Trading America for Australia: comparing practices between countries

While studying abroad has many benefits, Acacia reminds herself that sometimes the things she learns in Sydney may not be as applicable to a vet in the US

January 24 2018
Trading America for Australia

I have just arrived back in Australia after being home in the US for a few weeks in December and January and have been enjoying the warm, sunny weather. While I was home I basically had two weeks of placement at my local veterinary clinic and two weeks of vacation with my family and friends.

I really enjoyed my placement at the veterinary practice in my home town. One of the things I really wanted to focus on were cases that were more common or exclusive to North America than to Australia. Something that is always at the back of my mind regarding the degree programme in Sydney is that, as one would expect, most of the course content is rather Aussie-centric. We learn a lot about diseases and industry systems that are common in Australia but that may not be as relevant in other places – in my case, compared with practices in the US.

Considering that most likely I will end up moving back to the US, at least for a while after I am finished, this focus makes me apprehensive. I’m sure the same can be said about anyone taking courses in a country other than the one where they will most likely be working in the future.


Read more about Acacia's journey here

Trading America for Australia: my mother sent me to study 9,000 miles away!
Trading America for Australia: why do chickens eat each other?
Trading America for Australia: finding student accommodation
Trading America for Australia: figuring out how to not fail
Trading America for Australia: it’s too hot to feel like Christmas


For this reason, I have tried to supplement my class content with my previous education about animal management in the US, especially the Midwest. For example, most dairy and beef industries in Australia work really well on a pasture-based system because if there is anything rural Australians have plenty of, it’s space. While supplementing the natural forage with nutritious grasses and grains, cattle do well on this system. However, the system would not work as well in my home state of Minnesota because we have a super-cold winter for five months of the year. Although during the spring/summer/autumn, a pasture-based system can be great, it’s not feasible when all the grass dies in November, the ground freezes, snow falls and you have to wait until April for the grass to sprout. So, most cattle industries in the Midwest keep the cattle indoors for at least part of the year. However, I know this only because I have a degree in animal science from a Midwest state. This industry system is barely touched on in our formal classes.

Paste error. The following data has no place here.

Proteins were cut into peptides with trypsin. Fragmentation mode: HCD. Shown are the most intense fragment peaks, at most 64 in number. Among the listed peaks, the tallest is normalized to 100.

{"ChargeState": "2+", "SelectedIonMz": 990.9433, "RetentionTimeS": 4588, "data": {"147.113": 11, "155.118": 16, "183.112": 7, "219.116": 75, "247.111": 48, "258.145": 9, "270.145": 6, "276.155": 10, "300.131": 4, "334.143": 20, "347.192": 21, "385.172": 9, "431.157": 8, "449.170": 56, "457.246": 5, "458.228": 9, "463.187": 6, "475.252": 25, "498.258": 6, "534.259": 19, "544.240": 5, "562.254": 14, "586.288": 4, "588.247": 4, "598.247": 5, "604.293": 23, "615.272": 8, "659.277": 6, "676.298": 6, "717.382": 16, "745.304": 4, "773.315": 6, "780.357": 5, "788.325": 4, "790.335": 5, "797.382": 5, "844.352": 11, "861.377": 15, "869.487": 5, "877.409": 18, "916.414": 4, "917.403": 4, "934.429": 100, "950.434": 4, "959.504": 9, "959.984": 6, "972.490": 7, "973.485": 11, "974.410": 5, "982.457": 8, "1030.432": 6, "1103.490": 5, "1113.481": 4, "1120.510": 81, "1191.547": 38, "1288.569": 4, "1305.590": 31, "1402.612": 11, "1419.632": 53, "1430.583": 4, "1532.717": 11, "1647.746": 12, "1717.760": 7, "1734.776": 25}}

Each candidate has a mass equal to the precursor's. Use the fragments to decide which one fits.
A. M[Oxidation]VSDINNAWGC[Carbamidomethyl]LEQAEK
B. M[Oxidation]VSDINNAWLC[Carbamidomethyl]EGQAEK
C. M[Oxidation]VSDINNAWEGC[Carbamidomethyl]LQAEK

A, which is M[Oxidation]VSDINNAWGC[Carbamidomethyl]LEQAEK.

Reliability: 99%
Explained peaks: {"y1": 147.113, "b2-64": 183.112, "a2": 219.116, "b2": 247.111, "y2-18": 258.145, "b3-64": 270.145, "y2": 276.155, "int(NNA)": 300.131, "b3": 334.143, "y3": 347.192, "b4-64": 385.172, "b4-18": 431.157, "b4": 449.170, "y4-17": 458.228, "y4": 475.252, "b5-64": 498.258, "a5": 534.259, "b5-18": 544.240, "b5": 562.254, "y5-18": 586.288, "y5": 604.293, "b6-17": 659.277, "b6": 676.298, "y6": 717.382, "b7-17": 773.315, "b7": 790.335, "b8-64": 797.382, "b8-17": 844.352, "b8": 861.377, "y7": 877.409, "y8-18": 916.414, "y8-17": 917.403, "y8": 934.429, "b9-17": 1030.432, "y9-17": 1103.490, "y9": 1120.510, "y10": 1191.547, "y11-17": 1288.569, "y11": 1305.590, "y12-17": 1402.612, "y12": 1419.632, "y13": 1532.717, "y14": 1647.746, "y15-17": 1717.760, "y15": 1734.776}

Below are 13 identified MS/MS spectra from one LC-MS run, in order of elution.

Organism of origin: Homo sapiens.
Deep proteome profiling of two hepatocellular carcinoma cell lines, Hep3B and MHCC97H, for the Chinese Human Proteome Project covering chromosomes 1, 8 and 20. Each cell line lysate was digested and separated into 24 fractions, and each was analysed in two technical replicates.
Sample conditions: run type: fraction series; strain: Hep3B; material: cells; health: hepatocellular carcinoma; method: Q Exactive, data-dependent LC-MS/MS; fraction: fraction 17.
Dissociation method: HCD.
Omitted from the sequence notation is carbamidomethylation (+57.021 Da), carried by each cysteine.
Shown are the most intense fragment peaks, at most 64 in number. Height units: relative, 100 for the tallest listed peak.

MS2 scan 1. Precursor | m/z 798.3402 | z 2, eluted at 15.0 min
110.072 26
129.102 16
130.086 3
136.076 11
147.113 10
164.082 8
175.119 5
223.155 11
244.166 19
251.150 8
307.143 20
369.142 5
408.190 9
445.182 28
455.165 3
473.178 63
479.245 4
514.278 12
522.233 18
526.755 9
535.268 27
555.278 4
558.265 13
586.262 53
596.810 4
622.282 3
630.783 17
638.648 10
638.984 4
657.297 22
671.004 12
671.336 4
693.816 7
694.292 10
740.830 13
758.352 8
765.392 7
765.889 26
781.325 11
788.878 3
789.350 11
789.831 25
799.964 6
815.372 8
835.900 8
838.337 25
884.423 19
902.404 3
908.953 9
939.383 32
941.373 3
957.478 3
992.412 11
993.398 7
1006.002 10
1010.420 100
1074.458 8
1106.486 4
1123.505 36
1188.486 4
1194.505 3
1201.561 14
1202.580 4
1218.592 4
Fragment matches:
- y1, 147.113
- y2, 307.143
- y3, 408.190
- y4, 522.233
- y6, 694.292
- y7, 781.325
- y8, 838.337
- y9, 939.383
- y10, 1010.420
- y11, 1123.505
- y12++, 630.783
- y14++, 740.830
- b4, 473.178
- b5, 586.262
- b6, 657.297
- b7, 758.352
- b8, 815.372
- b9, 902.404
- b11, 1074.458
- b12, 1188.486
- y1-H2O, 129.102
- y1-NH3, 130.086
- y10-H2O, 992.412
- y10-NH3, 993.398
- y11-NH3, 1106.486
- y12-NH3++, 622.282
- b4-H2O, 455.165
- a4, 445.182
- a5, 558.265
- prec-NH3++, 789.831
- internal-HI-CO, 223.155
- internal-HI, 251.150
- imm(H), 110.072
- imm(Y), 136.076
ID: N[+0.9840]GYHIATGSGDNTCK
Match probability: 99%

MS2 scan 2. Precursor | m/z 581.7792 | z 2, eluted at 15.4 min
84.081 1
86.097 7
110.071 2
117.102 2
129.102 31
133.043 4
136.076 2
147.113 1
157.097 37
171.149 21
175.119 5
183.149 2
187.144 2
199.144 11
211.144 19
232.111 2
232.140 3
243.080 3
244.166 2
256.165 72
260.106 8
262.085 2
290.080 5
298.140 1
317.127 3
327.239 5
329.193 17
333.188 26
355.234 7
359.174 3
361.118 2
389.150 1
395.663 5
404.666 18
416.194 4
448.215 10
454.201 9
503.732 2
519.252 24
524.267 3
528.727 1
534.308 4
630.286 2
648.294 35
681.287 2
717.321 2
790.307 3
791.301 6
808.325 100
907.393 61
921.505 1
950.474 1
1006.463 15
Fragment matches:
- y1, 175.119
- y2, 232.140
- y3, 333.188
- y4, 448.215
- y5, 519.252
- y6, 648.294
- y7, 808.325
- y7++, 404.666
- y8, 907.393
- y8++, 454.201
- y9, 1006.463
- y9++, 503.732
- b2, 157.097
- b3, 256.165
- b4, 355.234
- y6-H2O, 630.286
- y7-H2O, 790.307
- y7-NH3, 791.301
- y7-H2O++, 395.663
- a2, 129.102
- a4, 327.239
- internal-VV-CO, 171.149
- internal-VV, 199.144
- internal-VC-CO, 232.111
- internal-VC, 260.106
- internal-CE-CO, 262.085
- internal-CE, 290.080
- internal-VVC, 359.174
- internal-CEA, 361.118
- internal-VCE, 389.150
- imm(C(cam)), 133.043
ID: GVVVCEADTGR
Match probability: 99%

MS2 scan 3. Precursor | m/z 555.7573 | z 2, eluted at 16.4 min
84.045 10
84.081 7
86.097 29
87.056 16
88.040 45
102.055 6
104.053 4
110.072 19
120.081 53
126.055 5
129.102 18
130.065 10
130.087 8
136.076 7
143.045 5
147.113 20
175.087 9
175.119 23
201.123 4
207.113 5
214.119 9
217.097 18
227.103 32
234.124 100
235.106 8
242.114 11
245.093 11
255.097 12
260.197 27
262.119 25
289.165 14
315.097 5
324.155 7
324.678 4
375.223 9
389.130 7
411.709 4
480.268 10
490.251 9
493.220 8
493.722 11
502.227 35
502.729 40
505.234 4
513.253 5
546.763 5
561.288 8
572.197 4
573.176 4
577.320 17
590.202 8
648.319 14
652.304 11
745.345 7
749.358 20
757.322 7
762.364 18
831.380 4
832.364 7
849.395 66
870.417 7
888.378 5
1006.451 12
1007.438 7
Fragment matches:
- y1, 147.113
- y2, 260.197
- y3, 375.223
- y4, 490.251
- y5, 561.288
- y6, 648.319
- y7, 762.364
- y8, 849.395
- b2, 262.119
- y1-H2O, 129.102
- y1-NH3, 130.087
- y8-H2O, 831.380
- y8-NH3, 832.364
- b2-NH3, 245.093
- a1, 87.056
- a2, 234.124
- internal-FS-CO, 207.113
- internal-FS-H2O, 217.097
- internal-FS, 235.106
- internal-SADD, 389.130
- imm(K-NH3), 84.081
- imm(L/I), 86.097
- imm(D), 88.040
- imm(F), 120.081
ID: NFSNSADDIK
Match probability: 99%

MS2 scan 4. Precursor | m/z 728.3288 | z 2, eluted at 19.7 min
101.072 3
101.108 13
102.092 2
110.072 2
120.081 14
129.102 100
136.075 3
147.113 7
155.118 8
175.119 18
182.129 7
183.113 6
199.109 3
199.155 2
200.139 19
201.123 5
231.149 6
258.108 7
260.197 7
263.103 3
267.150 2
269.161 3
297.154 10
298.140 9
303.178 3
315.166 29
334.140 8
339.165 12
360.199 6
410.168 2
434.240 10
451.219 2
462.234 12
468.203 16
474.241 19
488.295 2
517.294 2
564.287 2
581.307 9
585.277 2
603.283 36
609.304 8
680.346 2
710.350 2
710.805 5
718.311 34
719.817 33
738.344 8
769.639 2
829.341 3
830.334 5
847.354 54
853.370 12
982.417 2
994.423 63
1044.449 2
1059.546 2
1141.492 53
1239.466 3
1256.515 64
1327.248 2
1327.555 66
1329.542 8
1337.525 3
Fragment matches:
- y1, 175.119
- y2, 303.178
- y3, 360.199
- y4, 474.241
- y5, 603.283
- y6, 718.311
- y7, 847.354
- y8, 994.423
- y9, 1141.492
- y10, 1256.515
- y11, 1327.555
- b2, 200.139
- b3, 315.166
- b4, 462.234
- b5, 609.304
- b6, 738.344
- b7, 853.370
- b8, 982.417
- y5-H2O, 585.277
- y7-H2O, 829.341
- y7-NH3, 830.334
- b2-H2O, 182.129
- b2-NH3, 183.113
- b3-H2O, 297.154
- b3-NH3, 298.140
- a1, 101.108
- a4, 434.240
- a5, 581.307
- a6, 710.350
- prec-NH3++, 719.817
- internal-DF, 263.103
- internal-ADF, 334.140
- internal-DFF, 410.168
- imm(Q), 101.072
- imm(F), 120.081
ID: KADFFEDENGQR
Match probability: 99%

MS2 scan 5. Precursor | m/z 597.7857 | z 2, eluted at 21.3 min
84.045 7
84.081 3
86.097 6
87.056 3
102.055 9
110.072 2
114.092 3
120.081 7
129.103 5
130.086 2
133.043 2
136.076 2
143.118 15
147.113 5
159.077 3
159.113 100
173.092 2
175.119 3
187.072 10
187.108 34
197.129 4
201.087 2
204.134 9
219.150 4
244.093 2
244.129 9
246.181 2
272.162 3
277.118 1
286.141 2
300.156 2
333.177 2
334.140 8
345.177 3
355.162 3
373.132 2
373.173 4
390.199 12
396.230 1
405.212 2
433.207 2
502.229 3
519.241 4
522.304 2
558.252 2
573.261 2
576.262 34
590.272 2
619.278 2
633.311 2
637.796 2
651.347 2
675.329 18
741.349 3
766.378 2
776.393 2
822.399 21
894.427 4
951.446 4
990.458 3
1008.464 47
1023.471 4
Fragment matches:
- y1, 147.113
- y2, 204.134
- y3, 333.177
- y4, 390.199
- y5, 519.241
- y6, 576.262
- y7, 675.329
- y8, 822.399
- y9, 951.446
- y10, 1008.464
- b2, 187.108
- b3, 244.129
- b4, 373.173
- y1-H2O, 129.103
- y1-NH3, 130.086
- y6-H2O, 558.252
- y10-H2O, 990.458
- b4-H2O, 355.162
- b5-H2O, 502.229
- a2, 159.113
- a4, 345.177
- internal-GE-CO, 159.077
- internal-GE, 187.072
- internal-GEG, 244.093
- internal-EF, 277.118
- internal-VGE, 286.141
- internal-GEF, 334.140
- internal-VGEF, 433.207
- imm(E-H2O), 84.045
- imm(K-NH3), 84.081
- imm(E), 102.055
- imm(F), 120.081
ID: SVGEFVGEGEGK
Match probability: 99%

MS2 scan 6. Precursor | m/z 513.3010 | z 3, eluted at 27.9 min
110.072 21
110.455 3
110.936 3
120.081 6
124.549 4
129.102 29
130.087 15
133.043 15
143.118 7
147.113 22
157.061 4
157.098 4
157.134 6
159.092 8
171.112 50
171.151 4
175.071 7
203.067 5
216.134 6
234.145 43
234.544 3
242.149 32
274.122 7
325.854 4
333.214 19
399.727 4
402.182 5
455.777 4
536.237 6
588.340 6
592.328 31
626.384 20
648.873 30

While on my placement at home, one of my objectives was to learn more about common concerns in North America, such as Lyme disease, rabies and antifreeze poisoning, and their treatments, as I most likely will not get practical experience in such cases here in Australia. The head veterinarian at the clinic was very helpful in this regard as she made sure that I was participating in such consultations. For rabies, it was pretty much all relating to vaccines, which I was more than satisfied with.

Ultimately, this just means that when I start doing more serious preparation for the NAVLE (North American Veterinary Licensing Exam) I will have to make sure I put a lot of work into learning more US-centric aspects.

Read more: What can you do with a veterinary science degree? 

 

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